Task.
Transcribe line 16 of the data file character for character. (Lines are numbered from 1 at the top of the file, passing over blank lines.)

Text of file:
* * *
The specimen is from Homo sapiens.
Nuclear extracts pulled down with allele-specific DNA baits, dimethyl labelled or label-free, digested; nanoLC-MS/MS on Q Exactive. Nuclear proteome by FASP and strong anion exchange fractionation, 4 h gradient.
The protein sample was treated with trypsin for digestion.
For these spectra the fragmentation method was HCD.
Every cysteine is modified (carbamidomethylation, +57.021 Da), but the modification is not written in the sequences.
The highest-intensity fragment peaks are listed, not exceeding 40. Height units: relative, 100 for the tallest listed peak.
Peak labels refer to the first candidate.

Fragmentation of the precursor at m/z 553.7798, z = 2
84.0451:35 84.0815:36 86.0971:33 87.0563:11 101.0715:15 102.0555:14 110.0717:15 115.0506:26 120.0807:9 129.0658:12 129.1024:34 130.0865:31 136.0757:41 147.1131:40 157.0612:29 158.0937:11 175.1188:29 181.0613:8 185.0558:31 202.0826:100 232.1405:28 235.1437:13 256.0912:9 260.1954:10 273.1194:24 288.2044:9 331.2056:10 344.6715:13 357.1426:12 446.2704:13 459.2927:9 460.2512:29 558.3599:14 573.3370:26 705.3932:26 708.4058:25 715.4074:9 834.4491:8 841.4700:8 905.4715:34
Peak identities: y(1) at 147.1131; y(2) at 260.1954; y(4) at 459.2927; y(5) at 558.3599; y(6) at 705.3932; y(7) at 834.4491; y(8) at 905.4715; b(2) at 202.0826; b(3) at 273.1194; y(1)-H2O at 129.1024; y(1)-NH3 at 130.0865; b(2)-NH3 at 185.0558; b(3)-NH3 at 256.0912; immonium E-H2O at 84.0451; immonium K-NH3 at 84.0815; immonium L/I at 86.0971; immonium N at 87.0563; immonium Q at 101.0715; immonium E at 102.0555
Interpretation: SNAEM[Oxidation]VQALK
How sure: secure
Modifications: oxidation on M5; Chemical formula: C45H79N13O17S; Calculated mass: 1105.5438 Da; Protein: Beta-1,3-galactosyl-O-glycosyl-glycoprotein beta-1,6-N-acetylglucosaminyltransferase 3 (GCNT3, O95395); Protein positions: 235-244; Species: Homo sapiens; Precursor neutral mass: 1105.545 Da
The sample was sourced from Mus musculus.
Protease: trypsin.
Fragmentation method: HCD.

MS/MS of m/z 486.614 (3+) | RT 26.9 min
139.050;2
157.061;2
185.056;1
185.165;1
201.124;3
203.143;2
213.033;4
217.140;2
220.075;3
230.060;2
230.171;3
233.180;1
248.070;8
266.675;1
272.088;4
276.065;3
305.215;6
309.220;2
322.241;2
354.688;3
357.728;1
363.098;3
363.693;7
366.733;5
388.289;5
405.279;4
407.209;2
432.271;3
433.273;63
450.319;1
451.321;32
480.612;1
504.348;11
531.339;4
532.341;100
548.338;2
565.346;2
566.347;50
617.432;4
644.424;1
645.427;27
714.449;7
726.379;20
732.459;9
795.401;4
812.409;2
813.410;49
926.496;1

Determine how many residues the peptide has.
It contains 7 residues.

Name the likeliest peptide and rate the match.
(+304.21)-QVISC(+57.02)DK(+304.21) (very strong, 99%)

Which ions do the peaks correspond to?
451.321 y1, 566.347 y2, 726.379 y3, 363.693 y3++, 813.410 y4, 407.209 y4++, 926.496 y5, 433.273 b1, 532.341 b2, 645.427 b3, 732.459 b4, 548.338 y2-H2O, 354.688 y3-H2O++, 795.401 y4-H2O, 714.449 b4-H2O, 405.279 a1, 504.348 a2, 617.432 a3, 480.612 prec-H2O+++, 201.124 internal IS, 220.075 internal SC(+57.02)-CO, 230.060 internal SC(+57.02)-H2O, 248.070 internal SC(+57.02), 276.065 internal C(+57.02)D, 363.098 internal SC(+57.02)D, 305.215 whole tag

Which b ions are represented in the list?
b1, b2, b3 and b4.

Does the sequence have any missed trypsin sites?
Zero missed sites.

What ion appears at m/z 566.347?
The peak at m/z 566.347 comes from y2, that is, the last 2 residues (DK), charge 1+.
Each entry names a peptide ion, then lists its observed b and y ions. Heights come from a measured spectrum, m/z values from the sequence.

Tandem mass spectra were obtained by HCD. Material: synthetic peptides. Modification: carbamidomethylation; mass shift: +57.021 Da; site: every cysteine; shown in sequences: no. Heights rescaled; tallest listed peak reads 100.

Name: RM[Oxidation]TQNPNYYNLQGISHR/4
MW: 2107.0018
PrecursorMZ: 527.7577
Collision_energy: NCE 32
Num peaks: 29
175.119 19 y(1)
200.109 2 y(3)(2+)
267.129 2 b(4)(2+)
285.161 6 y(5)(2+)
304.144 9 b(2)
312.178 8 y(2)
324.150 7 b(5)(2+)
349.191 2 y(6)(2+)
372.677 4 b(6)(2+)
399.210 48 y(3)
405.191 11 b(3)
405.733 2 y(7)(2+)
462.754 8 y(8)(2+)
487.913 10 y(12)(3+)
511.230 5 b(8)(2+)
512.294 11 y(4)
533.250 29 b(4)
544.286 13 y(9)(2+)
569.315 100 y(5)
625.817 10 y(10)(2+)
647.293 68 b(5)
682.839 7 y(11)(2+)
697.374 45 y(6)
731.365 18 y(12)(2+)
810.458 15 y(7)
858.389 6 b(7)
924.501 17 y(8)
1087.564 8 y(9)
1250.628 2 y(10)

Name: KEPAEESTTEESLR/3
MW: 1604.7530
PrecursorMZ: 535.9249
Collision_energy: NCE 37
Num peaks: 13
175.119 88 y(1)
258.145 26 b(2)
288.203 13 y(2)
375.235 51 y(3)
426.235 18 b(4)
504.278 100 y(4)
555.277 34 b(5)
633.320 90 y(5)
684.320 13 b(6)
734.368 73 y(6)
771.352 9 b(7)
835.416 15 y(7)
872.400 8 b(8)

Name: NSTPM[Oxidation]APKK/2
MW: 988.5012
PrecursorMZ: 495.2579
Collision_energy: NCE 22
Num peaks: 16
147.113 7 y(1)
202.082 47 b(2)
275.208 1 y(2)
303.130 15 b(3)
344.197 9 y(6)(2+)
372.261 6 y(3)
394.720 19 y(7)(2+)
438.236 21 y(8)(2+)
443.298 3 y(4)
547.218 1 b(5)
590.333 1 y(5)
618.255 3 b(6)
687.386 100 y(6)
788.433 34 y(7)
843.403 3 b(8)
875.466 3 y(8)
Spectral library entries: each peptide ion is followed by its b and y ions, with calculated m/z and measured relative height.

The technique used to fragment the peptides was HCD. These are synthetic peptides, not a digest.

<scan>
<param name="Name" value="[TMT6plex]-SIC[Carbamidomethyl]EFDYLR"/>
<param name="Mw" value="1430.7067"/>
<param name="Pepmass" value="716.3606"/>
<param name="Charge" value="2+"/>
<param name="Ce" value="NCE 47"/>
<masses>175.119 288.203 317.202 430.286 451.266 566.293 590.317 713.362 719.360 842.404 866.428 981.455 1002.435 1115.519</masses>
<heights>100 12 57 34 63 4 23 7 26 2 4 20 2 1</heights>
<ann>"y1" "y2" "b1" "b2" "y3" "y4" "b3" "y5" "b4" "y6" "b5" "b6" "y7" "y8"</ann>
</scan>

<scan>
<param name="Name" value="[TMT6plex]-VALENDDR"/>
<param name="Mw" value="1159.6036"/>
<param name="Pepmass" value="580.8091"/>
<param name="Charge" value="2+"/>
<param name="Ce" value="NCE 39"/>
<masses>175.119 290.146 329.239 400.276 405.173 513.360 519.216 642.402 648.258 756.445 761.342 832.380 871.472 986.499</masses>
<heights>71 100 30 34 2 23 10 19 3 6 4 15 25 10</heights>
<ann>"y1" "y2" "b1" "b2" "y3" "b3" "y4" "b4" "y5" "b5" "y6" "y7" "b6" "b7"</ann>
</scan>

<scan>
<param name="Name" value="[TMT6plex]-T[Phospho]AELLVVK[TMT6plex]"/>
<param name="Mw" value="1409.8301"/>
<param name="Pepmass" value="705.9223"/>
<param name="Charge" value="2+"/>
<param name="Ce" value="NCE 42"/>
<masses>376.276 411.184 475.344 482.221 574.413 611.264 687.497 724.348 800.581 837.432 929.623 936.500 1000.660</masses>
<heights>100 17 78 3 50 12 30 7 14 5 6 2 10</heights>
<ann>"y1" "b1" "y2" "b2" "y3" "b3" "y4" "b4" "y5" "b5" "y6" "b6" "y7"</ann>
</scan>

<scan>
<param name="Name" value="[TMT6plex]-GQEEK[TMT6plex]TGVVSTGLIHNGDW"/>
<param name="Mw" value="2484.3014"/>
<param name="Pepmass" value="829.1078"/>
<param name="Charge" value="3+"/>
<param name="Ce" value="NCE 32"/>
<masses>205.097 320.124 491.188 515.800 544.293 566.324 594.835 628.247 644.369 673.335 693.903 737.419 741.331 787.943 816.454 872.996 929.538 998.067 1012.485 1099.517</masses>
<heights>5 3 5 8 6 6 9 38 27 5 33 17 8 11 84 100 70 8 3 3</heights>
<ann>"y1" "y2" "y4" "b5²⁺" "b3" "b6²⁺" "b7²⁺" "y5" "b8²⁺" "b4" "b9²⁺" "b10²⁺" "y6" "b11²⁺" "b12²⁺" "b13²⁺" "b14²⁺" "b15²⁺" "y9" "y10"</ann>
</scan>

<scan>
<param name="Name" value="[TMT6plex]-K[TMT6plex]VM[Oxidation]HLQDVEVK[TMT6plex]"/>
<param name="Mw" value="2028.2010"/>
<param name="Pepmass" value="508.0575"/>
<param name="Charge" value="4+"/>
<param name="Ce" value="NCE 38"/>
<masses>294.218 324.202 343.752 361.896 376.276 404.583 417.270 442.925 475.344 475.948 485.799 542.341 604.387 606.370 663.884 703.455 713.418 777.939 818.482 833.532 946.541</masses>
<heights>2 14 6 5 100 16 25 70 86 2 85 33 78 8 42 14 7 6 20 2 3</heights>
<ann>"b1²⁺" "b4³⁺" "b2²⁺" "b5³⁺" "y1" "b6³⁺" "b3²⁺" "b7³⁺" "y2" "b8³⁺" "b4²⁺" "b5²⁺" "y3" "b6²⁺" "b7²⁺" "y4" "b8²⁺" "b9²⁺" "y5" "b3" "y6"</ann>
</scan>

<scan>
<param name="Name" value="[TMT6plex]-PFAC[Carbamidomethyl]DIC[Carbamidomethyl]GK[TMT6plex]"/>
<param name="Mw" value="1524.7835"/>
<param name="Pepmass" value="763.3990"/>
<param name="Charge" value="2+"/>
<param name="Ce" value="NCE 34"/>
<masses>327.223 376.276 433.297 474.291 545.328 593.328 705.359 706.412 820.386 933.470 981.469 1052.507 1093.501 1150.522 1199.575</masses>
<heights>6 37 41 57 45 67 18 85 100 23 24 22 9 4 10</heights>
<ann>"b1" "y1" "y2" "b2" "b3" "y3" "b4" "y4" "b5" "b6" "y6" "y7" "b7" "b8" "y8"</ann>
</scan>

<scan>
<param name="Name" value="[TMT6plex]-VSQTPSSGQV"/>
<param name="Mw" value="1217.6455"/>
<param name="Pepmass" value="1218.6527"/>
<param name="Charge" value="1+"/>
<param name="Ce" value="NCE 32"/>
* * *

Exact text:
Fragmentation method: HCD.